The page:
Today, I heard the birds singing and watched the sun glint off rainwater left in the cup of a Hosta leaf. I looked up into the clear blue sky as I walked a familiar park trail. As I rounded the corner of this trail, just past a bursting mulberry tree, I saw a male and a female cardinal together with the tips of their beaks nearly touching. And just past this, the face of a friend coming to be my companion for a morning walk.
It was all normal and so mundane, yet today it was the first inkling of joy, the first seeds of life being resurrected within my own leaden heart. Today is one week since my dear friend Adrienne–the woman who was my first friend in Shepherdstown, my first mama friend who I learned to be a mother with, my sister who I took for granted and also loved so very deeply, the friend who was the impetus of my first Peace Project writing, and the exact person I wanted to teach Dive in and Thrive with—died. And so indeed my heart has been leaden. Emily Dickenson expressed this better than any I’ve ever know: “The Feet, mechanical, go round –/ A Wooden way / Of Ground, or Air, or Ought—/ Regardless grown, / A Quartz contentment, like a stone—/ This is the Hour of Lead…” No matter that I teach of joy and gratitude, and of sadness and letting go. No matter that I know these to be the most fundamental experiences for a full human journey. My heart has refused to experience anything except the feeling of being leaden.
Today, I rose from bed and my first thought was of Adrienne. But instead of turning to thoughts of worry, fear, anger, regret, or deep grief, I thought, ‘my friend was one of the most joyful people I’ve ever known. I am so grateful for her.’ And then I opened The Book of Joy, a book she loaned me just before she went into the hospital for what turned out to be a very tumultuous and all-together short journey through metastatic breast cancer, into death. It is a compilation of conversations with the Dalai Lama and Archbishop Desmond TuTu. The passage I opened to is of them answering the question of how they deal with the stress of insomnia, grief, or fear. To which Archbishop Tutu says that he thinks about people all around the world also experiencing this and that thinking about others and remembering that he is not alone lessens his distress and his worries. Thinking of them, he prays for them all. He goes on to say that this is a way of handling our worries: “You can think about others who are in a similar situation or perhaps even in a worse situation, but who have survived, even thrived. It does help quite a lot to see yourself as part of a greater whole.”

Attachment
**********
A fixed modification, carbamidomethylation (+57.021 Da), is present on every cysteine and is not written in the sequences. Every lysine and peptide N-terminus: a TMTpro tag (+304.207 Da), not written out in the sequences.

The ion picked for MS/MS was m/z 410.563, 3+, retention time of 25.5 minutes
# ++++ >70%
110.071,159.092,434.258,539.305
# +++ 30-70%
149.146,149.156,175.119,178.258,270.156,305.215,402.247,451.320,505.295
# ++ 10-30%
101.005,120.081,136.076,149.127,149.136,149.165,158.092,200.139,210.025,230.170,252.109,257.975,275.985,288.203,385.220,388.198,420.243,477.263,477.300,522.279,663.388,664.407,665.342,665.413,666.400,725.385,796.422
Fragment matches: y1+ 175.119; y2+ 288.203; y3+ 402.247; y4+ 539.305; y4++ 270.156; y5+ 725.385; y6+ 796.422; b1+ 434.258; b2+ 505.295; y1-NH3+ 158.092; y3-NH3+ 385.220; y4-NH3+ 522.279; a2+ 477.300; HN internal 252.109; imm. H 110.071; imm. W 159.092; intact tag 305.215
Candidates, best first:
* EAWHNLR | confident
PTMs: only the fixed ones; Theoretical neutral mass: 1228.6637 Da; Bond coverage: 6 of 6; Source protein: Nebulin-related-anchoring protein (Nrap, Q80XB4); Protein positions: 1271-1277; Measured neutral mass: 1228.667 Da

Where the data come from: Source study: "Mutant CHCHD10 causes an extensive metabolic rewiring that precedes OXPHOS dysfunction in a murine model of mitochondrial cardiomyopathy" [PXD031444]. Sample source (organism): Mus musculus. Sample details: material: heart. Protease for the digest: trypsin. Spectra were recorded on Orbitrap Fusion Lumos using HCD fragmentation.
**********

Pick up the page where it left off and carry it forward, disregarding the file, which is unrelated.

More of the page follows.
And so, reading this, I sat, and I thought of my grief-stricken friends and I imagined holding each of them as I prayed that perhaps they’d experience and be met with some graciousness and encouragement to carry them through this day. I thought of this again when I arrived at the park to the man who works there mornings caring for the grounds, who’s become a familiar friend to me. He said a dear friend of 50 years had died 3 days earlier—I could see his sadness and mine mirror one another in that moment. I knew then that I’m not alone, that I’m never alone. And for a moment that was enough to plant one small seed of sacred joy for all the living we get to do together.
I forget to live in love and gratitude. I get irritable and gossip and rush through visits with friends, and through life’s moments, too fast. I think I am not the only one who might say this. We all forget to savor the gift of blue skies and friendships and the quirkiness of our own and others’ pasts that create the story of who we are. We forget to taste and savor the gift of our body and the amazing plenitude of what feels so mundane. I think perhaps that is the one gift of death. That we are seated again in stillness for a time so that we can remember so much that is so easily forgotten.
I intend to stand on my mat and be grateful for the ability to move. I intend to pause to look into the faces of the people I love as they speak. I intend to go slower and drink in my life. I intend to ask for help daily because I know I’m completely powerless if I believe I’m alone. I’ll keep intending to live this way. And perhaps together we can remind one another.
In the words of my dear friend, “I don’t know what tomorrow will bring, nor does anyone, but today is wonderful.” Today there was wonder, and it was good. And I got to notice it all.